The session will teach participants about the unique strains deployment places on children of military families and how to help them be resilient. Deployment often has an emotional impact on children that may shape their behavior or performance in school.
Participants are asked to RSVP by Monday, Dec. 6, by calling Nancy Berg at 406-243-4973 or e-mailing firstname.lastname@example.org.
Institute for Educational Research and Service
|Griz Topple Titans
Will Cherry scored 24 points to lead the Montana Grizzlies to a 75-67 come-from-behind win Nov. 30 over a physical Cal State Fullerton team at UM's Dahlberg Arena.
Cherry scored 18 of his 24 in the second half to help the Grizzlies outscore the Titans 52-38 in the frame. The Grizzlies took the lead (46-45) on a free throw by Cherry with 9:24 left in the second and never relinquished it.
The first half was a different story. The Titans scored first and led nearly the entire first half but were not able to build a sizable lead. The Grizzlies kept it close matching the physical play of Fullerton blow for blow. The half ended with the Titans up 29-23.
Junior forward Derek Selvig had 16 points for the Grizzlies and senior center Brian Qvale added 14 for Montana. Junior forward Art Steward also scored in double figures for the Griz with 11.
Qvale had six blocks, which moves him past Larry McBride (162) to second all-time in Montana history and fifth in Big Sky Conference history with 167 career blocks.
The Grizzlies will host Portland (6-2) at 7:05 p.m. Friday, Dec. 3, in Dahlberg Arena.
|Lady Griz Lose Two
The Lady Griz let a 14-point second-half lead slip away in a 76-69 overtime loss Nov. 28 to James Madison at the Caribbean Challenge in Playa del Carmen, Mexico.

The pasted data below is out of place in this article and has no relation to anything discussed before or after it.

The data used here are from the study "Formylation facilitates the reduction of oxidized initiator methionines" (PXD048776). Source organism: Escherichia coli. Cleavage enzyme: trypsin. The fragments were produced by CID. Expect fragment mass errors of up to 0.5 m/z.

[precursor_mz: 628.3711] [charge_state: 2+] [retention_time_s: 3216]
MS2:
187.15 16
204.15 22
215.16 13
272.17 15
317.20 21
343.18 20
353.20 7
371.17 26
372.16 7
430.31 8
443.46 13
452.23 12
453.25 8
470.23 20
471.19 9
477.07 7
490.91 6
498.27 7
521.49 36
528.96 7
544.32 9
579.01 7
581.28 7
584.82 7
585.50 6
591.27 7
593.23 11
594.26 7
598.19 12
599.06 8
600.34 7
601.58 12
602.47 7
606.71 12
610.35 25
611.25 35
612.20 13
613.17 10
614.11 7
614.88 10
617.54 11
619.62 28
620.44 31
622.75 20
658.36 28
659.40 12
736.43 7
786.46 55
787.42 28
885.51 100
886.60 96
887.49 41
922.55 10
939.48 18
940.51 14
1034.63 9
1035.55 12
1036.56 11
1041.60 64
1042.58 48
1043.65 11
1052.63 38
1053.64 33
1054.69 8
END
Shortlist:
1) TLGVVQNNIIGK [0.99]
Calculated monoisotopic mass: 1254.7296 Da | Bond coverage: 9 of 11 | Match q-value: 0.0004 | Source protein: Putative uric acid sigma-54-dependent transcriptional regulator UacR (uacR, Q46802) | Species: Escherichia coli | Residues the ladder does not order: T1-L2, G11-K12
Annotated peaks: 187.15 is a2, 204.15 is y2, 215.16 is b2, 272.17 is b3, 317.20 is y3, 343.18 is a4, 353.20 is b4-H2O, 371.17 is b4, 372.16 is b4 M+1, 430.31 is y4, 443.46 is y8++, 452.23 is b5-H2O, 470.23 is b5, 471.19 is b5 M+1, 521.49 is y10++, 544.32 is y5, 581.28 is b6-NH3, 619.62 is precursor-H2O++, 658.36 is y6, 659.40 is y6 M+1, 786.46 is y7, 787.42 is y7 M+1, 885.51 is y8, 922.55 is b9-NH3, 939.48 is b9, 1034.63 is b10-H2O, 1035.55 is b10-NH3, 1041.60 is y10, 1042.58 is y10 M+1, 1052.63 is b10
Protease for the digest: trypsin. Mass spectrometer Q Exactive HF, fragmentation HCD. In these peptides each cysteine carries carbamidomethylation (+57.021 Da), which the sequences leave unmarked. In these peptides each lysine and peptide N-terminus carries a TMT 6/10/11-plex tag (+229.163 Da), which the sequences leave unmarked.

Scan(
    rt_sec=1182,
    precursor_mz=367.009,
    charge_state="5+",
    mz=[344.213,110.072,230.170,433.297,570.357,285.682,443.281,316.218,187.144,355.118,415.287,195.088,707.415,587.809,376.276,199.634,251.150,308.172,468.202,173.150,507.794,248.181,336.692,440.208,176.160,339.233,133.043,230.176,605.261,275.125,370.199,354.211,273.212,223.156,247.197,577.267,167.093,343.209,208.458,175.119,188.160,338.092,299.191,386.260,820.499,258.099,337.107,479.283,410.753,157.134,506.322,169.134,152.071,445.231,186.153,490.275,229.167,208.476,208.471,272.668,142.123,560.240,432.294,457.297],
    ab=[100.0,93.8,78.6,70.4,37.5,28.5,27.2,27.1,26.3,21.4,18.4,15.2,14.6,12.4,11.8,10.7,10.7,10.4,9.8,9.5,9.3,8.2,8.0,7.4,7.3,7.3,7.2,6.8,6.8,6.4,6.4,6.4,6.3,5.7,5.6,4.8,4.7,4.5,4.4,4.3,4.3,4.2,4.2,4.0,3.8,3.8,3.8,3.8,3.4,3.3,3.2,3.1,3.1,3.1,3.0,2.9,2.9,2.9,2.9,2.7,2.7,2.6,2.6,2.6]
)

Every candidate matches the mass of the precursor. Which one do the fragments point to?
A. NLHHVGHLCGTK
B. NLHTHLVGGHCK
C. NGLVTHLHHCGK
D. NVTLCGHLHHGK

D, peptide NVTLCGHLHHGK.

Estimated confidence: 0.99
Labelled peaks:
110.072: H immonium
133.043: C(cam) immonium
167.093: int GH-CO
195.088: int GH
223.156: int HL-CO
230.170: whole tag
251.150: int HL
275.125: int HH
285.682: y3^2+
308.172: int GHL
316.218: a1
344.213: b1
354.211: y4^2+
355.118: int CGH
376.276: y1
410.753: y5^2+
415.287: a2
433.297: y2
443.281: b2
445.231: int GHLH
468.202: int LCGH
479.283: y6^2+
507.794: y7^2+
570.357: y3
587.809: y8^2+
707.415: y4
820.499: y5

Montana got 23 points and 11 rebounds from sophomore Katie Baker and 12 points and nine rebounds from sophomore Alyssa Smith in the loss.
On Nov. 29 Montana was held to 31.5 percent shooting in a 68-52 loss to Florida Gulf Coast in the team's final game of the Caribbean Challenge. The Lady Griz season record is 2-4.
After opening the season with several road games, the Lady Griz will play eight of their next nine at home.
Montana hosted Denver on Thursday, Dec. 2. and will host Gonzaga at 2 p.m. Sunday.
|Griz Volleyball Season Ends
The UM volleyball team's season came to a close Nov. 28 with a 3-2 loss to Portland State in the semifinal round of the Big Sky Conference tournament in Oregon.
The Grizzlies, the tournament's No. 4 seed, jumped out to a 2-0 lead, but the No. 1 seed Vikings rallied to win the final three sets and advance to the tournament's championship match.
Montana was nearly flawless in the opening two sets, posting back-to-back 25-18 wins to silence the home crowd. The Grizzlies hit .235 and held a 9-to-1 team blocking advantage through the first two sets while limiting the Vikings to .061 hitting.
Senior Jaimie Thibeault set the early tone in what would be her final collegiate match, putting down 11 kills on .667 hitting and adding five blocks in the first two matches. Senior Brittney Brown sparked the back row's defensive effort with 14 digs through two sets.
Jennifer Sauer, TGIF editor
The University of Montana